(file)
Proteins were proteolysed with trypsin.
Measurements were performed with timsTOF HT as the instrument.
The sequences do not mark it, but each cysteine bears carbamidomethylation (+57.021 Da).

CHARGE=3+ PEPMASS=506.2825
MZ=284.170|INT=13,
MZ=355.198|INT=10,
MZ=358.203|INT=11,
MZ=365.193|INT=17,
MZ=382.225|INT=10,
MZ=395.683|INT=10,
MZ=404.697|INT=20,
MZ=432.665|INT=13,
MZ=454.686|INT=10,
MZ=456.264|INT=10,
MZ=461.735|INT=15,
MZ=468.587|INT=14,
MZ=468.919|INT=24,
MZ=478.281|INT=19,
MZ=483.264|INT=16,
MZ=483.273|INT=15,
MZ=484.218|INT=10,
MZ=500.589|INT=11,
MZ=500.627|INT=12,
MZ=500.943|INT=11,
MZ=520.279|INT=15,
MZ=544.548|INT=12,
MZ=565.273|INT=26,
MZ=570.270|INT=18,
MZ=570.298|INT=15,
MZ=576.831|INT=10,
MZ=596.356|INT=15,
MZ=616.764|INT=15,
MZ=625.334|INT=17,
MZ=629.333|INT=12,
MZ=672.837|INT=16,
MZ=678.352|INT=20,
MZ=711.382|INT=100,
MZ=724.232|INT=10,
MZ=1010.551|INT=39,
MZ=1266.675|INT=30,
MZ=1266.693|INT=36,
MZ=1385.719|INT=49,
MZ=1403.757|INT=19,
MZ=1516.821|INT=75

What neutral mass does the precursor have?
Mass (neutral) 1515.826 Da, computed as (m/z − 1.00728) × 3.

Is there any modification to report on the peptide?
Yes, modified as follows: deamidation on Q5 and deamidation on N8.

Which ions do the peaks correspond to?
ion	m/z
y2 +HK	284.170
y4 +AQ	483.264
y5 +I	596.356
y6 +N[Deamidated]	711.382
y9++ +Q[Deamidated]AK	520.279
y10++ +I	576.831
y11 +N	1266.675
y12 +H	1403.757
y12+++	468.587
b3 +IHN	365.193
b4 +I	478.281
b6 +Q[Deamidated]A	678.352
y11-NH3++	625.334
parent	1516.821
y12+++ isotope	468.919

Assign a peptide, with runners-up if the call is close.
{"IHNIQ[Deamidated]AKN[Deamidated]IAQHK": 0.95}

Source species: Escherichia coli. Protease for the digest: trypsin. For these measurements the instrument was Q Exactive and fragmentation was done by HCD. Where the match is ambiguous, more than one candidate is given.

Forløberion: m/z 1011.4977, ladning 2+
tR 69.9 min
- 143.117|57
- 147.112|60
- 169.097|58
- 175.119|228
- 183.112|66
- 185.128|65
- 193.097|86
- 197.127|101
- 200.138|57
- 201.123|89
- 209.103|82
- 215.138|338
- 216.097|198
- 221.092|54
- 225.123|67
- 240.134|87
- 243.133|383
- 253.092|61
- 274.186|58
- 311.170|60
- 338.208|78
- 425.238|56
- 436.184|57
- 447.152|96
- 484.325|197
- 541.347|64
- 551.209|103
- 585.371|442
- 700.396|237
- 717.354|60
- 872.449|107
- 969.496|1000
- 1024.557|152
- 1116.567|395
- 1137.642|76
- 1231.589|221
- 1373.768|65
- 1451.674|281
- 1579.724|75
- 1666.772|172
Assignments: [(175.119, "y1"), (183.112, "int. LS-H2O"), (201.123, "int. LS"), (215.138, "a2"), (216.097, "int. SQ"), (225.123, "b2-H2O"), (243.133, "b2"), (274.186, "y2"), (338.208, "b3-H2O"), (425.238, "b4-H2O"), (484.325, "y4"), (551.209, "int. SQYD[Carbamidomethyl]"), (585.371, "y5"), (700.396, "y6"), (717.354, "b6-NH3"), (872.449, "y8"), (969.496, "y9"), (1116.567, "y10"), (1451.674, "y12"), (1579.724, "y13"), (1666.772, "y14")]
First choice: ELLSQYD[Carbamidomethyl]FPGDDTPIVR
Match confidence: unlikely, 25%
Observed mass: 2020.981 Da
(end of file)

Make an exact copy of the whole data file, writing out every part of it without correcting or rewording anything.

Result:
Proteins were proteolysed with trypsin.
Measurements were performed with timsTOF HT as the instrument.
The sequences do not mark it, but each cysteine bears carbamidomethylation (+57.021 Da).

CHARGE=3+ PEPMASS=506.2825
MZ=284.170|INT=13,
MZ=355.198|INT=10,
MZ=358.203|INT=11,
MZ=365.193|INT=17,
MZ=382.225|INT=10,
MZ=395.683|INT=10,
MZ=404.697|INT=20,
MZ=432.665|INT=13,
MZ=454.686|INT=10,
MZ=456.264|INT=10,
MZ=461.735|INT=15,
MZ=468.587|INT=14,
MZ=468.919|INT=24,
MZ=478.281|INT=19,
MZ=483.264|INT=16,
MZ=483.273|INT=15,
MZ=484.218|INT=10,
MZ=500.589|INT=11,
MZ=500.627|INT=12,
MZ=500.943|INT=11,
MZ=520.279|INT=15,
MZ=544.548|INT=12,
MZ=565.273|INT=26,
MZ=570.270|INT=18,
MZ=570.298|INT=15,
MZ=576.831|INT=10,
MZ=596.356|INT=15,
MZ=616.764|INT=15,
MZ=625.334|INT=17,
MZ=629.333|INT=12,
MZ=672.837|INT=16,
MZ=678.352|INT=20,
MZ=711.382|INT=100,
MZ=724.232|INT=10,
MZ=1010.551|INT=39,
MZ=1266.675|INT=30,
MZ=1266.693|INT=36,
MZ=1385.719|INT=49,
MZ=1403.757|INT=19,
MZ=1516.821|INT=75

What neutral mass does the precursor have?
Mass (neutral) 1515.826 Da, computed as (m/z − 1.00728) × 3.

Is there any modification to report on the peptide?
Yes, modified as follows: deamidation on Q5 and deamidation on N8.

Which ions do the peaks correspond to?
ion	m/z
y2 +HK	284.170
y4 +AQ	483.264
y5 +I	596.356
y6 +N[Deamidated]	711.382
y9++ +Q[Deamidated]AK	520.279
y10++ +I	576.831
y11 +N	1266.675
y12 +H	1403.757
y12+++	468.587
b3 +IHN	365.193
b4 +I	478.281
b6 +Q[Deamidated]A	678.352
y11-NH3++	625.334
parent	1516.821
y12+++ isotope	468.919

Assign a peptide, with runners-up if the call is close.
{"IHNIQ[Deamidated]AKN[Deamidated]IAQHK": 0.95}

Source species: Escherichia coli. Protease for the digest: trypsin. For these measurements the instrument was Q Exactive and fragmentation was done by HCD. Where the match is ambiguous, more than one candidate is given.

Forløberion: m/z 1011.4977, ladning 2+
tR 69.9 min
- 143.117|57
- 147.112|60
- 169.097|58
- 175.119|228
- 183.112|66
- 185.128|65
- 193.097|86
- 197.127|101
- 200.138|57
- 201.123|89
- 209.103|82
- 215.138|338
- 216.097|198
- 221.092|54
- 225.123|67
- 240.134|87
- 243.133|383
- 253.092|61
- 274.186|58
- 311.170|60
- 338.208|78
- 425.238|56
- 436.184|57
- 447.152|96
- 484.325|197
- 541.347|64
- 551.209|103
- 585.371|442
- 700.396|237
- 717.354|60
- 872.449|107
- 969.496|1000
- 1024.557|152
- 1116.567|395
- 1137.642|76
- 1231.589|221
- 1373.768|65
- 1451.674|281
- 1579.724|75
- 1666.772|172
Assignments: [(175.119, "y1"), (183.112, "int. LS-H2O"), (201.123, "int. LS"), (215.138, "a2"), (216.097, "int. SQ"), (225.123, "b2-H2O"), (243.133, "b2"), (274.186, "y2"), (338.208, "b3-H2O"), (425.238, "b4-H2O"), (484.325, "y4"), (551.209, "int. SQYD[Carbamidomethyl]"), (585.371, "y5"), (700.396, "y6"), (717.354, "b6-NH3"), (872.449, "y8"), (969.496, "y9"), (1116.567, "y10"), (1451.674, "y12"), (1579.724, "y13"), (1666.772, "y14")]
First choice: ELLSQYD[Carbamidomethyl]FPGDDTPIVR
Match confidence: unlikely, 25%
Observed mass: 2020.981 Da